Readers Respond to the Quick Release of a Hate-Crime Suspect

“A pass-the-buck tragicomedy of bad judgment and people ‘just following the rules’ set against a loopy era of Oregon and national politics.”

Violent crime is the story of Portland’s summer. No incident grabbed the public attention like the racist assault of a Japanese American family over the July 4 holiday weekend. The suspect was released back on the streets for several days—and WW explored why (“Walk This Way,” July 13), revealing that a felony bias crime booking doesn’t trigger a night in jail. In follow-up coverage on wweek.com, we considered how much blame progressive reforms to the criminal justice system should bear for high-profile attacks. Here’s what our readers had to say:

SafeSpacer, via wweek.com: “This was an informative piece, thank you. A pass-the-buck tragicomedy of bad judgment and people ‘just following the rules’ set against a loopy era of Oregon and national politics which is simultaneously trying to elevate hate crimes to the highest tier of punishable offenses while at the same time trying to empty the jails based on the same underlying, insidious supposition, that systemic racism creates the atmosphere for many hate crimes AND results in people in prison simply because of the color of their skin. In this case, you’d have to place a good part of the blame on the arresting officer, who charged this POS with a non-jailable offense. The officer should have known better, that stupidity would rule the day once the case got into the hands of the ‘release assistance officer,’ who did, in fact, assist with this turd’s release.”

mostly_drunk_mostly, via Reddit: “Neoliberalism, police unions, an apathetic court system, and a shitty format of city governance are to blame from what I see.”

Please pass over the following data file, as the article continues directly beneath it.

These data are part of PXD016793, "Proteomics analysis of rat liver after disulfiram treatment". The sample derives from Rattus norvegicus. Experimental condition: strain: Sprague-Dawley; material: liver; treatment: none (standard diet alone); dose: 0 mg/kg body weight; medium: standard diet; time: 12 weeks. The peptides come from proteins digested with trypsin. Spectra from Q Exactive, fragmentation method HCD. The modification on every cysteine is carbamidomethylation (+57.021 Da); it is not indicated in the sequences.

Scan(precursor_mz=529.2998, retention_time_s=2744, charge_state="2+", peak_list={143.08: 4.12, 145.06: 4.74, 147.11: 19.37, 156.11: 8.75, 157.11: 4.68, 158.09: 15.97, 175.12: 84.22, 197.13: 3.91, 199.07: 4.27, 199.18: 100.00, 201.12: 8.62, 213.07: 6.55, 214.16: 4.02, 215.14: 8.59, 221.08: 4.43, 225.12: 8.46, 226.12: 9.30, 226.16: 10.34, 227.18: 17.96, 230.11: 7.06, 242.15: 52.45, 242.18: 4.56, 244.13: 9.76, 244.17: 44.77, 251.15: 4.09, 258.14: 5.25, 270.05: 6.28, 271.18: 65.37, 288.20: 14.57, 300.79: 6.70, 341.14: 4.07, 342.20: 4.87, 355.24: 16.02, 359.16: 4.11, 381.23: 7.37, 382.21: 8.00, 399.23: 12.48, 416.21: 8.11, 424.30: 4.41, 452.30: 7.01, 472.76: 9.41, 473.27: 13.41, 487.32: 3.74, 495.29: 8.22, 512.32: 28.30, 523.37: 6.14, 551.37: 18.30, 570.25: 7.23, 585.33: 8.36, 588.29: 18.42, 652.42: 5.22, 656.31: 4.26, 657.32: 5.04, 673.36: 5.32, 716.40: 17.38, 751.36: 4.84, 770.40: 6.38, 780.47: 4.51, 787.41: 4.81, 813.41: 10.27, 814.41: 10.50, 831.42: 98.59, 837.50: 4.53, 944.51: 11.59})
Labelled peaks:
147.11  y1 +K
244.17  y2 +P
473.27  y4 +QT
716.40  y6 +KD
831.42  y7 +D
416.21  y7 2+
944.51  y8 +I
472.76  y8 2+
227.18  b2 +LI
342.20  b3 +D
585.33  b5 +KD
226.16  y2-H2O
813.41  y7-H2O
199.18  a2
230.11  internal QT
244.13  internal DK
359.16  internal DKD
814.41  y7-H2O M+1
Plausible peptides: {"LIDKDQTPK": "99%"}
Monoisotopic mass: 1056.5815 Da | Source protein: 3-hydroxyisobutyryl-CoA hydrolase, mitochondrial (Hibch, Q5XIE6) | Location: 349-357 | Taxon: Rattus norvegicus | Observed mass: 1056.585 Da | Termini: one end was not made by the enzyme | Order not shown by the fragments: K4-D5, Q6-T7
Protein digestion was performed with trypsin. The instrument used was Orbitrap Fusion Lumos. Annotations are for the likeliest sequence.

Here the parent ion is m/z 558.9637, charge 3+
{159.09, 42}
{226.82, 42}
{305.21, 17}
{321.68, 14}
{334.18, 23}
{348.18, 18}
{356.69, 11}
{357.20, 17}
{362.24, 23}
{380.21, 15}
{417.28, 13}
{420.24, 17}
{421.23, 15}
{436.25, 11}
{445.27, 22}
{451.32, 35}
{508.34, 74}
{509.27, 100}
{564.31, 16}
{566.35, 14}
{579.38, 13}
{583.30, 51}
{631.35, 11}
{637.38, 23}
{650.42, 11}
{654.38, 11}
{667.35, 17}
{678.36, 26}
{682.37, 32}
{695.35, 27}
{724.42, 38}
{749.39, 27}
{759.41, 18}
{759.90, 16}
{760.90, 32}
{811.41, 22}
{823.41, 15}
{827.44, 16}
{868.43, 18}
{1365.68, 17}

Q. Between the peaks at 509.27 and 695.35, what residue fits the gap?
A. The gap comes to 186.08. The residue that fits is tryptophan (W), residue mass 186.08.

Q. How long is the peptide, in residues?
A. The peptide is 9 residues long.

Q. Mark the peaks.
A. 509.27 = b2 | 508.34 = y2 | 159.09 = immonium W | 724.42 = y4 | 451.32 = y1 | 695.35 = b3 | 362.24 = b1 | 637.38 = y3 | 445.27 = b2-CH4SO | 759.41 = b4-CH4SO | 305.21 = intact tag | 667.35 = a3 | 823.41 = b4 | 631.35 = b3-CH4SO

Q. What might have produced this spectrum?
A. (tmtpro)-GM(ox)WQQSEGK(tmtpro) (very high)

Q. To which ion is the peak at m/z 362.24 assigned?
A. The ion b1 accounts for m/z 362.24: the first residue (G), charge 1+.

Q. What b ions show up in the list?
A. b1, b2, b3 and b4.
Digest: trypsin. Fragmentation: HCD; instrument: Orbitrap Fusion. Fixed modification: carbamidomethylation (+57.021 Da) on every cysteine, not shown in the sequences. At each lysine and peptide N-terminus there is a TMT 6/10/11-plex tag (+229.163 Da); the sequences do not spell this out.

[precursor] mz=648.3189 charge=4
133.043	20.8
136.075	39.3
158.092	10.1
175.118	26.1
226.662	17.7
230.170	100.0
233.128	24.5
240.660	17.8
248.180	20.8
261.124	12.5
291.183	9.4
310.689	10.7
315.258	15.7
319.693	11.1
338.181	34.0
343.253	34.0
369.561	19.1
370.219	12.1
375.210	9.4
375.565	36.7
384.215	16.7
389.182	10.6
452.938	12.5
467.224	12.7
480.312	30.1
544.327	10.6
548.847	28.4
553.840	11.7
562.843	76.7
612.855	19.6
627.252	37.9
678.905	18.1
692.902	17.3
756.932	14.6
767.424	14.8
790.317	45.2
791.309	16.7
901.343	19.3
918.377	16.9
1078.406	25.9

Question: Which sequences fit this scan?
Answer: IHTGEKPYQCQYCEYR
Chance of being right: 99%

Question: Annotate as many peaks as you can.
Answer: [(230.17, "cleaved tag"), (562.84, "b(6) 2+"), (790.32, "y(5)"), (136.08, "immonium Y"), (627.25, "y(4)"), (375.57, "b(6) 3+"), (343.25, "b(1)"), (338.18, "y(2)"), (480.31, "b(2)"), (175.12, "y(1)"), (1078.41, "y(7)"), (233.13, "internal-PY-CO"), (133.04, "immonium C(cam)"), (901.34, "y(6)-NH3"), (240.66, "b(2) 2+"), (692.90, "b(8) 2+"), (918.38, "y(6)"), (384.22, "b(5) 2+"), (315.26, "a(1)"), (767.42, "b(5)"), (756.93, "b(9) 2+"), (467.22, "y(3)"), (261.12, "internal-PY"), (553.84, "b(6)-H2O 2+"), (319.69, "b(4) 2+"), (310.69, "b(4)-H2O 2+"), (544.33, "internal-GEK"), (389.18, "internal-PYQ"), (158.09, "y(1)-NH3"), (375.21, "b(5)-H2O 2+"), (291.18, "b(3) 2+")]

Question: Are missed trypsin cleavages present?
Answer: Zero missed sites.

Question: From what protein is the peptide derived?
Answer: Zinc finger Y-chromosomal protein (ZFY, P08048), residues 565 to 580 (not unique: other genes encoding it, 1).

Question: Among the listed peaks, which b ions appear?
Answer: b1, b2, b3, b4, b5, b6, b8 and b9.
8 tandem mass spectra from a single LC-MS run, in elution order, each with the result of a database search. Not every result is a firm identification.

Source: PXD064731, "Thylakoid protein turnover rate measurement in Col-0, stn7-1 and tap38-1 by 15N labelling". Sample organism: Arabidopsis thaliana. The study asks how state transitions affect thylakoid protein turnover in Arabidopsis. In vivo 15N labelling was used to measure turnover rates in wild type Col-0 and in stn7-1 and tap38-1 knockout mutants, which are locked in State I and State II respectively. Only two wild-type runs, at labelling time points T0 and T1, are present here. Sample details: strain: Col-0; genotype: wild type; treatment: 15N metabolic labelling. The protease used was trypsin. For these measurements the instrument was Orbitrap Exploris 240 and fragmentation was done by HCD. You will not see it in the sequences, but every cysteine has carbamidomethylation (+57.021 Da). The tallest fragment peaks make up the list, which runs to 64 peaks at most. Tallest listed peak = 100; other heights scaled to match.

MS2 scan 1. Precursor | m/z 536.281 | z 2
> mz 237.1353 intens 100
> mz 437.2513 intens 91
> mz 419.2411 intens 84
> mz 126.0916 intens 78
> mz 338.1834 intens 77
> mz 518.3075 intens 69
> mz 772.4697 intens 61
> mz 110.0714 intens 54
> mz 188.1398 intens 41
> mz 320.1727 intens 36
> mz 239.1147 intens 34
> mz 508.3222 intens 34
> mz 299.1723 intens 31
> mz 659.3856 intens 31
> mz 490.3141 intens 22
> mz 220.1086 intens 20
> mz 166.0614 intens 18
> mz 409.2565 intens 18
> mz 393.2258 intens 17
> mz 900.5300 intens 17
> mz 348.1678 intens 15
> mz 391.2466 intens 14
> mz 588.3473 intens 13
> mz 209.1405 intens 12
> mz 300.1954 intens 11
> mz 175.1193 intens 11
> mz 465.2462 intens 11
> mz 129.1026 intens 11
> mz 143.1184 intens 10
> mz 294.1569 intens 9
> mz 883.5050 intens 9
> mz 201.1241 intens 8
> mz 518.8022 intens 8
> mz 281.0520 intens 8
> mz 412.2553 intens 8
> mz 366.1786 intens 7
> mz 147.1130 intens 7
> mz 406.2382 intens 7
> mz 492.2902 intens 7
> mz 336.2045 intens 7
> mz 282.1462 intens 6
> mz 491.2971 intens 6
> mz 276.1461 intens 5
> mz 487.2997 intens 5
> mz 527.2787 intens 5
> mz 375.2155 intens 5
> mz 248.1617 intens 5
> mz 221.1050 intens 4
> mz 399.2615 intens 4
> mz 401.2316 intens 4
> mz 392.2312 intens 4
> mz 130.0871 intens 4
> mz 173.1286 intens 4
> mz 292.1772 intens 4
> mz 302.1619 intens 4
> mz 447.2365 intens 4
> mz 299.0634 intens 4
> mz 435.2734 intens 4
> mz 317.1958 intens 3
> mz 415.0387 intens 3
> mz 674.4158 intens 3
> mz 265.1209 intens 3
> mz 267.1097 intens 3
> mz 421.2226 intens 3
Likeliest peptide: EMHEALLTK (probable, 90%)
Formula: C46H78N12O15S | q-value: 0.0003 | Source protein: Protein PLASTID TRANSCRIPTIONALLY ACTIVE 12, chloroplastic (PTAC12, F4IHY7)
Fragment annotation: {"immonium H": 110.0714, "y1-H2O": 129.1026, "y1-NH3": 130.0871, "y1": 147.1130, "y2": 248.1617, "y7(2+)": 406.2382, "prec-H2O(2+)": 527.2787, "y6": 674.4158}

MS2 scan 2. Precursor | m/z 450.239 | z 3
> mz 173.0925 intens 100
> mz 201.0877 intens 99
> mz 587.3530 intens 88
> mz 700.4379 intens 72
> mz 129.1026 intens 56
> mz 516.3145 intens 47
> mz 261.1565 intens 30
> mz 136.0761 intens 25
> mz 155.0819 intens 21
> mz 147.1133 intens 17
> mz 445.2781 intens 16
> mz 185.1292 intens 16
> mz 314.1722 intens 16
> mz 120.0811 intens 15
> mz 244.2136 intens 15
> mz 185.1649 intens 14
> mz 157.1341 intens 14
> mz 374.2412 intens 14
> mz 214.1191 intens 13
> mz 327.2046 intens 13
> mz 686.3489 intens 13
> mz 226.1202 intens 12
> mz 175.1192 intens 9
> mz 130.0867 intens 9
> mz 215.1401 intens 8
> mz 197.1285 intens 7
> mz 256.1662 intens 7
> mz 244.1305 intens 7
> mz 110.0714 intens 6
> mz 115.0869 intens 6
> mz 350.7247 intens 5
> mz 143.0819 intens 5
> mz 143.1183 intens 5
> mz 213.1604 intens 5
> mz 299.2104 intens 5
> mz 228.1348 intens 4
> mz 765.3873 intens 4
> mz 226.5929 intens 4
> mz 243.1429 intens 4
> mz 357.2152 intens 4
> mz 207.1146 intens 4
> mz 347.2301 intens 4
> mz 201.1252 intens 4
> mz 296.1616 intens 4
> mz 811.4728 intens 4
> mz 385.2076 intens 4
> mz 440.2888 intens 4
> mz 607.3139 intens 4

Erik Eklund, via wweek.com: “Not to say this guy should have been released, but I sure wish there was the same level of outrage over the fact that there are literally hundreds of people statewide awaiting trial who are not represented by lawyers as there is over one guy getting his ‘94 hours of freedom.’ These are our fellow citizens—people who are presumed innocent, and who qualify for court-appointed counsel, some of whom have been sitting in jail for months. The ‘tough on crime’ crowd continually sucks all the oxygen out of debates on criminal justice and dictate everything The Oregonian prints on the subject. I will give Willamette Week credit for being a little more nuanced on the subject. Because of this disparity, a significant portion of the community has been fooled into thinking our current urban decay is the result of two years of Mike Schmidt’s policies (which in reality are not that different from any of his predecessors’), rather than 40-plus years of Reaganomics.”

McScruffins, via Twitter: “What I’m hearing then is that the ‘criminal justice reform’ we were sold in 2020 can be back-burnered for the right kind of criminal. What’s the right kind? The court of public opinion will let you know.”

bojack, via wweek.com: “Why is the reducing the number of incarcerated people a goal unto itself? If there is more crime, shouldn’t there should be more punishment? Either we have a criminal justice system or we don’t.”

Agnes, via Twitter: “As a Japanese American member of the community, I truly appreciate WW’s straight-up reporting on this. “This article hits every single point: what happened/which entities were involved, background on Oregon’s hate crime laws and, most importantly, ‘How do we fix this?’”

BassmanBiff, via Reddit: “People wanted progressive reform, very little reform happened, and somehow the takeaway is ‘progressives ruined everything!’ instead of looking at, you know, everything else.”

LETTERS to the editor must include the author’s street address and phone number for verification. Letters must be 250 or fewer words. Submit to: PO Box 10770, Portland OR, 97296 Email: mzusman@wweek.com